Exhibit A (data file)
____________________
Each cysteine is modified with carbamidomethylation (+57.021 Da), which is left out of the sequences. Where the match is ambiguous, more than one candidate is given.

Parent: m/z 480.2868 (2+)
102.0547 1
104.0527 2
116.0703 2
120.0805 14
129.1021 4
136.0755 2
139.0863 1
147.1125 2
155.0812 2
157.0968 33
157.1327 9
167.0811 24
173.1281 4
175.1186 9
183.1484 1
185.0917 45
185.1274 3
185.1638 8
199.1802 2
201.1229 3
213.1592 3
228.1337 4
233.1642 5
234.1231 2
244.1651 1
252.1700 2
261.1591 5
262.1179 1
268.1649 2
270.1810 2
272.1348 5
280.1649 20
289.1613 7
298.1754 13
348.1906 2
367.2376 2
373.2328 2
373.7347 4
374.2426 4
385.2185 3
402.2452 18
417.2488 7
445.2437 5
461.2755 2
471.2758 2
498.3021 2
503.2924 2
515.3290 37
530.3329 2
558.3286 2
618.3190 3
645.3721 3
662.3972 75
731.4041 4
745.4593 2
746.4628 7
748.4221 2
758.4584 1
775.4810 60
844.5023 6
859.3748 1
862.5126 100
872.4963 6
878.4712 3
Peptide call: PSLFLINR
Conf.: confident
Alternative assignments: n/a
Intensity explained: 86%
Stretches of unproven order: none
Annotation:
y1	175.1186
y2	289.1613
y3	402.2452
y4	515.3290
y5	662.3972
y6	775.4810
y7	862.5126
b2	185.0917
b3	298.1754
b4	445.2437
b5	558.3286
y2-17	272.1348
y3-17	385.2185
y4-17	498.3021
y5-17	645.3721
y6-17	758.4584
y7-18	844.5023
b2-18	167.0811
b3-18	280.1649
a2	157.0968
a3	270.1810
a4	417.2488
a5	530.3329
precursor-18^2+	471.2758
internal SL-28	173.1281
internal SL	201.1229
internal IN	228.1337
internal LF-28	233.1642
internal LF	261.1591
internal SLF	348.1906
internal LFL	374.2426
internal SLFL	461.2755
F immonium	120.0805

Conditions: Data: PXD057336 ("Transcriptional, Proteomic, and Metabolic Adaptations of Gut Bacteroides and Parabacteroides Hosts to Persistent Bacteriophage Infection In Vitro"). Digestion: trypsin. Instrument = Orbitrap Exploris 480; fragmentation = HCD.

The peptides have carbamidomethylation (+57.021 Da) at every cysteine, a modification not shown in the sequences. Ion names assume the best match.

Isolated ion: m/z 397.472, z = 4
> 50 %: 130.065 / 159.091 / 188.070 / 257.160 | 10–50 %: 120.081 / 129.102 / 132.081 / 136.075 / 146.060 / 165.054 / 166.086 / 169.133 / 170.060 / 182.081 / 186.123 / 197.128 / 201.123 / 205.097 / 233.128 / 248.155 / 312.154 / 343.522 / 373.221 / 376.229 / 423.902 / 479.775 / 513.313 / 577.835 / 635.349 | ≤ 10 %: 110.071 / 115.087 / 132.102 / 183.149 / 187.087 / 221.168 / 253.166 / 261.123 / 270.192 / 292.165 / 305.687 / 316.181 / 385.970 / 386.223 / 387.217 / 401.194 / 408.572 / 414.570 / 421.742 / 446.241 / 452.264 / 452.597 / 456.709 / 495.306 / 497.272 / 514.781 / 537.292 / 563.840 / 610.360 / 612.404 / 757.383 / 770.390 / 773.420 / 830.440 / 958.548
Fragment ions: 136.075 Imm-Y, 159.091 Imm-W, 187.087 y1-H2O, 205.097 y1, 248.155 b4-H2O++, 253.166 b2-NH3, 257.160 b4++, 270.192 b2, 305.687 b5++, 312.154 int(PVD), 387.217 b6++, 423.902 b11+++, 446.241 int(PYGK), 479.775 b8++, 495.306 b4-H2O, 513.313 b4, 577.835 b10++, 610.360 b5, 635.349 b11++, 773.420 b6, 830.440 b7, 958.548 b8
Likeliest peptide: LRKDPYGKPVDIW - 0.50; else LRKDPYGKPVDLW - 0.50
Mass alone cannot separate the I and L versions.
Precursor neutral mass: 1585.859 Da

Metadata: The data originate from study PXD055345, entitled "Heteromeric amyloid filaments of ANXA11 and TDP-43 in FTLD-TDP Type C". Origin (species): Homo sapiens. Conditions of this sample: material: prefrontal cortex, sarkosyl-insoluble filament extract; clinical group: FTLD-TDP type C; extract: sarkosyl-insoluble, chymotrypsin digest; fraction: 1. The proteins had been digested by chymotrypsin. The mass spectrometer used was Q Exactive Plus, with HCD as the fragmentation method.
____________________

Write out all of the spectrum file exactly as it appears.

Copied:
Each cysteine is modified with carbamidomethylation (+57.021 Da), which is left out of the sequences. Where the match is ambiguous, more than one candidate is given.

Parent: m/z 480.2868 (2+)
102.0547 1
104.0527 2
116.0703 2
120.0805 14
129.1021 4
136.0755 2
139.0863 1
147.1125 2
155.0812 2
157.0968 33
157.1327 9
167.0811 24
173.1281 4
175.1186 9
183.1484 1
185.0917 45
185.1274 3
185.1638 8
199.1802 2
201.1229 3
213.1592 3
228.1337 4
233.1642 5
234.1231 2
244.1651 1
252.1700 2
261.1591 5
262.1179 1
268.1649 2
270.1810 2
272.1348 5
280.1649 20
289.1613 7
298.1754 13
348.1906 2
367.2376 2
373.2328 2
373.7347 4
374.2426 4
385.2185 3
402.2452 18
417.2488 7
445.2437 5
461.2755 2
471.2758 2
498.3021 2
503.2924 2
515.3290 37
530.3329 2
558.3286 2
618.3190 3
645.3721 3
662.3972 75
731.4041 4
745.4593 2
746.4628 7
748.4221 2
758.4584 1
775.4810 60
844.5023 6
859.3748 1
862.5126 100
872.4963 6
878.4712 3
Peptide call: PSLFLINR
Conf.: confident
Alternative assignments: n/a
Intensity explained: 86%
Stretches of unproven order: none
Annotation:
y1	175.1186
y2	289.1613
y3	402.2452
y4	515.3290
y5	662.3972
y6	775.4810
y7	862.5126
b2	185.0917
b3	298.1754
b4	445.2437
b5	558.3286
y2-17	272.1348
y3-17	385.2185
y4-17	498.3021
y5-17	645.3721
y6-17	758.4584
y7-18	844.5023
b2-18	167.0811
b3-18	280.1649
a2	157.0968
a3	270.1810
a4	417.2488
a5	530.3329
precursor-18^2+	471.2758
internal SL-28	173.1281
internal SL	201.1229
internal IN	228.1337
internal LF-28	233.1642
internal LF	261.1591
internal SLF	348.1906
internal LFL	374.2426
internal SLFL	461.2755
F immonium	120.0805

Conditions: Data: PXD057336 ("Transcriptional, Proteomic, and Metabolic Adaptations of Gut Bacteroides and Parabacteroides Hosts to Persistent Bacteriophage Infection In Vitro"). Digestion: trypsin. Instrument = Orbitrap Exploris 480; fragmentation = HCD.

The peptides have carbamidomethylation (+57.021 Da) at every cysteine, a modification not shown in the sequences. Ion names assume the best match.

Isolated ion: m/z 397.472, z = 4
> 50 %: 130.065 / 159.091 / 188.070 / 257.160 | 10–50 %: 120.081 / 129.102 / 132.081 / 136.075 / 146.060 / 165.054 / 166.086 / 169.133 / 170.060 / 182.081 / 186.123 / 197.128 / 201.123 / 205.097 / 233.128 / 248.155 / 312.154 / 343.522 / 373.221 / 376.229 / 423.902 / 479.775 / 513.313 / 577.835 / 635.349 | ≤ 10 %: 110.071 / 115.087 / 132.102 / 183.149 / 187.087 / 221.168 / 253.166 / 261.123 / 270.192 / 292.165 / 305.687 / 316.181 / 385.970 / 386.223 / 387.217 / 401.194 / 408.572 / 414.570 / 421.742 / 446.241 / 452.264 / 452.597 / 456.709 / 495.306 / 497.272 / 514.781 / 537.292 / 563.840 / 610.360 / 612.404 / 757.383 / 770.390 / 773.420 / 830.440 / 958.548
Fragment ions: 136.075 Imm-Y, 159.091 Imm-W, 187.087 y1-H2O, 205.097 y1, 248.155 b4-H2O++, 253.166 b2-NH3, 257.160 b4++, 270.192 b2, 305.687 b5++, 312.154 int(PVD), 387.217 b6++, 423.902 b11+++, 446.241 int(PYGK), 479.775 b8++, 495.306 b4-H2O, 513.313 b4, 577.835 b10++, 610.360 b5, 635.349 b11++, 773.420 b6, 830.440 b7, 958.548 b8
Likeliest peptide: LRKDPYGKPVDIW - 0.50; else LRKDPYGKPVDLW - 0.50
Mass alone cannot separate the I and L versions.
Precursor neutral mass: 1585.859 Da

Metadata: The data originate from study PXD055345, entitled "Heteromeric amyloid filaments of ANXA11 and TDP-43 in FTLD-TDP Type C". Origin (species): Homo sapiens. Conditions of this sample: material: prefrontal cortex, sarkosyl-insoluble filament extract; clinical group: FTLD-TDP type C; extract: sarkosyl-insoluble, chymotrypsin digest; fraction: 1. The proteins had been digested by chymotrypsin. The mass spectrometer used was Q Exactive Plus, with HCD as the fragmentation method.